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Scott Stossel: "My Age Of Anxiety"

Atlantic magazine editor Scott Stossel's new book explores his own acute anxiety disorders and attempts at treatment, as well as the fascinating science and history behind these psychological conditions.


Dying Stars Write Their Own Swan Songs

Astronomy professor Alicia Soderberg is turning the final moments of stars into music. In doing so, she's learning just how different the supernova explosions can be.

A Green-Movement Website Shakes Up The Debate Over GMOs

If you're confused by the fight over genetically modified food — and even more if your mind is already made up — you might want to turn to an investigation of the topic carried out by the environmental website Grist. Instead of preaching to the deep-green choir, Grist's in-depth series questioned its faith.

When Big Carnivores Go Down, Even Vegetarians Take The Hit

A drop in the numbers of fierce beasts worldwide might seem like good news for deer and antelope. But expanding herds of grass-eaters leave stream banks naked and vulnerable to erosion, and can even change the stream's course, according to scientists calling for more protection of large predators.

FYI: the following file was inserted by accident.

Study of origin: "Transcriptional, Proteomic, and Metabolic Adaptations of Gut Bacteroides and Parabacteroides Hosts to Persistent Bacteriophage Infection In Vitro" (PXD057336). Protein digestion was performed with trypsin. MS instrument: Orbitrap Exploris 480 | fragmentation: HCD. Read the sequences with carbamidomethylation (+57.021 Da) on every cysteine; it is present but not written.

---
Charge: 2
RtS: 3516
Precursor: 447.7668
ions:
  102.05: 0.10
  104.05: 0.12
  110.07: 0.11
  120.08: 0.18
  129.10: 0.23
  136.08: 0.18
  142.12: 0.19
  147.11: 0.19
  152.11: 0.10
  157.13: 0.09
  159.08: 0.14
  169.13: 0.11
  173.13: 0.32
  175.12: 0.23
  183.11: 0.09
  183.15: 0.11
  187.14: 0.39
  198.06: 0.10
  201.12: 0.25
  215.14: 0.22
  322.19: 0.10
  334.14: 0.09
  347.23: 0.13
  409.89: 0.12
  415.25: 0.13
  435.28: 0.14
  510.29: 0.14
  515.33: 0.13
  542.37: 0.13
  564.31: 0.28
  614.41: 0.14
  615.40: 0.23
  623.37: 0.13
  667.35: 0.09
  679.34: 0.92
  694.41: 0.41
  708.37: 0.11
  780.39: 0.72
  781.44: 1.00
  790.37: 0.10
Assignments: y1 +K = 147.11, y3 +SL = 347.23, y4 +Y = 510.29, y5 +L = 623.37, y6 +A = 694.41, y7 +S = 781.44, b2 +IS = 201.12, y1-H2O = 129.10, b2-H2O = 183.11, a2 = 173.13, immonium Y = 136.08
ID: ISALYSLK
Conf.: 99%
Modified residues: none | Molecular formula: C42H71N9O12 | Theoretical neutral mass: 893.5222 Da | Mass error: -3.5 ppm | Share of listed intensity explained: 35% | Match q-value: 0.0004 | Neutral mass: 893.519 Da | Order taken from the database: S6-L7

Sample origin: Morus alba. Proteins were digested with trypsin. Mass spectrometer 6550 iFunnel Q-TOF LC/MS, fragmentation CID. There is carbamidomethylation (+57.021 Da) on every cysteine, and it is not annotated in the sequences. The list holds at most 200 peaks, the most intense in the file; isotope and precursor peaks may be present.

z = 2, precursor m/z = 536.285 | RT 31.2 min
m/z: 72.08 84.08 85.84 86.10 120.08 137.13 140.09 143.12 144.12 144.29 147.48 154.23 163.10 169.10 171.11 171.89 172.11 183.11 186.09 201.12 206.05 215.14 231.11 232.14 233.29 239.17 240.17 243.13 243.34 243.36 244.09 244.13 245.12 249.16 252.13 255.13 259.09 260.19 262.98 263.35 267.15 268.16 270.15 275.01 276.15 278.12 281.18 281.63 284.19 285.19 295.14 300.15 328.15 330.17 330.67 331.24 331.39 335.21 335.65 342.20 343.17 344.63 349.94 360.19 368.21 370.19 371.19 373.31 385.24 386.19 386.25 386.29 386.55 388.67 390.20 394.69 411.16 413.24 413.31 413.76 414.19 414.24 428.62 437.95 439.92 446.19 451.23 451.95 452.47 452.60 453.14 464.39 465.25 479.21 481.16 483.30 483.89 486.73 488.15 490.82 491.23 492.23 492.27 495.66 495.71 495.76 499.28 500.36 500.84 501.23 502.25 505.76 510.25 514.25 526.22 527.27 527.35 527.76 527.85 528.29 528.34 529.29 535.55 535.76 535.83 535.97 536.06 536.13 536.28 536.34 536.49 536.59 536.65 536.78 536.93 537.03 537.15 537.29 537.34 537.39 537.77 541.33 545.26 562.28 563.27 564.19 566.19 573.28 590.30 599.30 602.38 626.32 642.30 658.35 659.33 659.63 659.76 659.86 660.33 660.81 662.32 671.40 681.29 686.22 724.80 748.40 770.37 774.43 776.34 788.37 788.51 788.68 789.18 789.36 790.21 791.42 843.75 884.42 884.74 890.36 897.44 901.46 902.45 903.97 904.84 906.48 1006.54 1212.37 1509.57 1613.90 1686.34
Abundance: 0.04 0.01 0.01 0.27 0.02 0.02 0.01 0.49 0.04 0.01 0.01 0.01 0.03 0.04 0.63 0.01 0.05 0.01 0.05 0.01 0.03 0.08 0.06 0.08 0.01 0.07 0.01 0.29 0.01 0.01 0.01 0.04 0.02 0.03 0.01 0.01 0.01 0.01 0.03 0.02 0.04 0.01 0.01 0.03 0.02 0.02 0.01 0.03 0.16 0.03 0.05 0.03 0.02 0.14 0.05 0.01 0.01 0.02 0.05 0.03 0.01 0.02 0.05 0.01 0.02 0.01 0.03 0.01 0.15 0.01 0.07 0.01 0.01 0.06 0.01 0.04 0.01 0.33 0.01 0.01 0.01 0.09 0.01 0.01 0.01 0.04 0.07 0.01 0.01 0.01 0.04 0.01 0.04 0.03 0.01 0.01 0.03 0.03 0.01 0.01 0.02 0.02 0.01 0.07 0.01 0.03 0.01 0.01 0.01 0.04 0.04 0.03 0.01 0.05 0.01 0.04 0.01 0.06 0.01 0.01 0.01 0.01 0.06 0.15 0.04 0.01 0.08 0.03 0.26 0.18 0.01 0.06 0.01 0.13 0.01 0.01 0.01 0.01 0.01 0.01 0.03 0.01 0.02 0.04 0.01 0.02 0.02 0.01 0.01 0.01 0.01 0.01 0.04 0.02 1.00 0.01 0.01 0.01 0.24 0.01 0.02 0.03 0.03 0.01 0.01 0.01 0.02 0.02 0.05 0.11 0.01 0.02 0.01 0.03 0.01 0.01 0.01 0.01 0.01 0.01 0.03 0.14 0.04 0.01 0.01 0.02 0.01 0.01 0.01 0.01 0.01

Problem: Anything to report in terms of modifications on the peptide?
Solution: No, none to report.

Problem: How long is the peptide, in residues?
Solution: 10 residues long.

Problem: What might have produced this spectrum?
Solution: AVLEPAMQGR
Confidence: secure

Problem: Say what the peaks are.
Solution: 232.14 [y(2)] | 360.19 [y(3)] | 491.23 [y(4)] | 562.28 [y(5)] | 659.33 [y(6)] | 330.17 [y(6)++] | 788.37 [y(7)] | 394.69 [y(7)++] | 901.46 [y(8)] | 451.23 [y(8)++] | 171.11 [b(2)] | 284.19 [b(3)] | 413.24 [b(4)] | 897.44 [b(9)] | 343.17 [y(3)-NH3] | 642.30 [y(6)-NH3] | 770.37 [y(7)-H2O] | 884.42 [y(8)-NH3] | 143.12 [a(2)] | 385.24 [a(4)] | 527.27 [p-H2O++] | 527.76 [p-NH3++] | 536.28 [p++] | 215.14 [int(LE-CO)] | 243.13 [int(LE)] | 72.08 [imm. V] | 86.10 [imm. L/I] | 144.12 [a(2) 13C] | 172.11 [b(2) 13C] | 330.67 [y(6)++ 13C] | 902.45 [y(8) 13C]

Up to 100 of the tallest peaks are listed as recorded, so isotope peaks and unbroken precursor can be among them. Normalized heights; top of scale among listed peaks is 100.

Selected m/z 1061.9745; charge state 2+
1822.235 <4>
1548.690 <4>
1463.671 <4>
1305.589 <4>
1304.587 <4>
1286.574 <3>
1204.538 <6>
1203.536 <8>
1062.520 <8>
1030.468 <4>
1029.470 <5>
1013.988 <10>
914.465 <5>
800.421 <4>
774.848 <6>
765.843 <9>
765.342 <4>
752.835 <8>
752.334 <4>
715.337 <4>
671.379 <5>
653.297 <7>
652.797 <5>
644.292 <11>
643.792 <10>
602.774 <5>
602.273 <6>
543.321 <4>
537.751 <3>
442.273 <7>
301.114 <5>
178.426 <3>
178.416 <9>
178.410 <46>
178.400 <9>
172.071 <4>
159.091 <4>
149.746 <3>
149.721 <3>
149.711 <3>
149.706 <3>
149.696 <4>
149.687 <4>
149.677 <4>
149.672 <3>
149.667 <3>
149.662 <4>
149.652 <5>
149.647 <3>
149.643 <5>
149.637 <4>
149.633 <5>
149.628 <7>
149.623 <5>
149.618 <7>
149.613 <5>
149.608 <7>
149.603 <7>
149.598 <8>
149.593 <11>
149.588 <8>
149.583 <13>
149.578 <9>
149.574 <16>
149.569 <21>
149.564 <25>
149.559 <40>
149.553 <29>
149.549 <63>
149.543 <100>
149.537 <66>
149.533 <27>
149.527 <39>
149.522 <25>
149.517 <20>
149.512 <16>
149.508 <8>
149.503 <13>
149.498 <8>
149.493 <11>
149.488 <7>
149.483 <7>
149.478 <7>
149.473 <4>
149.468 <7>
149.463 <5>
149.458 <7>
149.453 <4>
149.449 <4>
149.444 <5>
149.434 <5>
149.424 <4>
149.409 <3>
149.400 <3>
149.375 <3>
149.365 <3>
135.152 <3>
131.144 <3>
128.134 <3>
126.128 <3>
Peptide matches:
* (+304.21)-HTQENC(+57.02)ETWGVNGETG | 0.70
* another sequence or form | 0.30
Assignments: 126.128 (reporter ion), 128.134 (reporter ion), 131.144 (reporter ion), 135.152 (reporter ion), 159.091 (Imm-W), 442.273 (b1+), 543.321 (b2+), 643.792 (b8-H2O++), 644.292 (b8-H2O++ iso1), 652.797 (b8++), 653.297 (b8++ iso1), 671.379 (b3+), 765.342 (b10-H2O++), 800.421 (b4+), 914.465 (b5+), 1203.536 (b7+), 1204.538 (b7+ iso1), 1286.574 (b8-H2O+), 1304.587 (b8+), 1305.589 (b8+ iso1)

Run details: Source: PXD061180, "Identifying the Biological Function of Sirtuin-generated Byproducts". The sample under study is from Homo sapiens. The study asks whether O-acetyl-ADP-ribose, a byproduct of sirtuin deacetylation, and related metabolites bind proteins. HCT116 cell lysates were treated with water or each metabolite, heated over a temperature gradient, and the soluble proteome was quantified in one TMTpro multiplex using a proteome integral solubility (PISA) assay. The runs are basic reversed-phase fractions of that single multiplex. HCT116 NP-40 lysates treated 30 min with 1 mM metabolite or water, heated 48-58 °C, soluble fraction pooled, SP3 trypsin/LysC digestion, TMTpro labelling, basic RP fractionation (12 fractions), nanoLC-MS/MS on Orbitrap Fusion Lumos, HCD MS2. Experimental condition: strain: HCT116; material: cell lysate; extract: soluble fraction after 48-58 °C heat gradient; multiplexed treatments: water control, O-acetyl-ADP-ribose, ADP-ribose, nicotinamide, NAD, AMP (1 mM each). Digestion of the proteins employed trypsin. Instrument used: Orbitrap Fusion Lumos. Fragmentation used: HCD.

It's Not Magic On The Mountain, It's A Rain-Making Machine

The snowpack in the Mountain West is at just a small fraction of its normal level, and it was the driest year ever recorded in many parts of California. Cloud seeders are trying to squeeze raindrops out of Mother Nature by spraying tiny silver iodide particles into incoming clouds.

Space Music: How To Hear Solar Flares From The Moon

Space weather can be heard, in a sense, by tuning in to CRaTER Radio, a "sonification" project that uses data from a NASA lunar orbiter to generate musical sounds. The results are then streamed onto the Internet.

Is Sugar Addiction Why So Many January Diets Fail?

Over the last few years, scientists who study the way food influences our brains and bodies have been moving toward a consensus that sugar is addictive. We've rounded up their tips on how to conquer cravings for one of nature's most pleasurable substances.

Aurora Watchers 'May Be In Luck' As Solar Flare Reaches Earth

NOAA's Space Weather Prediction Center says the Earth-bound coronal mass ejection from Tuesday's X-class solar flare was "slightly overdue."

A Rain Forest Begins With Rain, Right? Is This A Trick Question?

This is a "Which came first?" riddle. Not chicken vs. egg. This one is about rain forests. When rain forests begin, do they start with rain ("Yes!" say I) or trees ("No! That's ridiculous!" say I)? I should warn you: Sometimes nature has a sense of humor.

There She Blew! Volcanic Evidence Of The World's First Map

Some archaeologists have long suspected that a faded painting from the ruins of the 9,000-year-old village known as Catalhoyuk might be a map — of a settlement at the foot of an erupting volcano. Others said no. Now geologists have evidence that the volcano indeed erupted around that time.